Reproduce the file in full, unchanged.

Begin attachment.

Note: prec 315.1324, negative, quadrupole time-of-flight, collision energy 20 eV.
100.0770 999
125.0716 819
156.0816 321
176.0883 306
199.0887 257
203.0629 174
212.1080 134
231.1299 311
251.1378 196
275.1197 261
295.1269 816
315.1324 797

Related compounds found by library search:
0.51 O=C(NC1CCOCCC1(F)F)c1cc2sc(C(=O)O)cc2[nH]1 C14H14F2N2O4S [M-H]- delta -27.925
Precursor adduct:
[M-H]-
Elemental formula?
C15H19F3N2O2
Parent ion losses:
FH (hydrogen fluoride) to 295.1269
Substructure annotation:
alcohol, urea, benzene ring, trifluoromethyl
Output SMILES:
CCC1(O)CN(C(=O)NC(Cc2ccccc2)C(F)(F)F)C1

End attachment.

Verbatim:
Note: prec 315.1324, negative, quadrupole time-of-flight, collision energy 20 eV.
100.0770 999
125.0716 819
156.0816 321
176.0883 306
199.0887 257
203.0629 174
212.1080 134
231.1299 311
251.1378 196
275.1197 261
295.1269 816
315.1324 797

Related compounds found by library search:
0.51 O=C(NC1CCOCCC1(F)F)c1cc2sc(C(=O)O)cc2[nH]1 C14H14F2N2O4S [M-H]- delta -27.925
Precursor adduct:
[M-H]-
Elemental formula?
C15H19F3N2O2
Parent ion losses:
FH (hydrogen fluoride) to 295.1269
Substructure annotation:
alcohol, urea, benzene ring, trifluoromethyl
Output SMILES:
CCC1(O)CN(C(=O)NC(Cc2ccccc2)C(F)(F)F)C1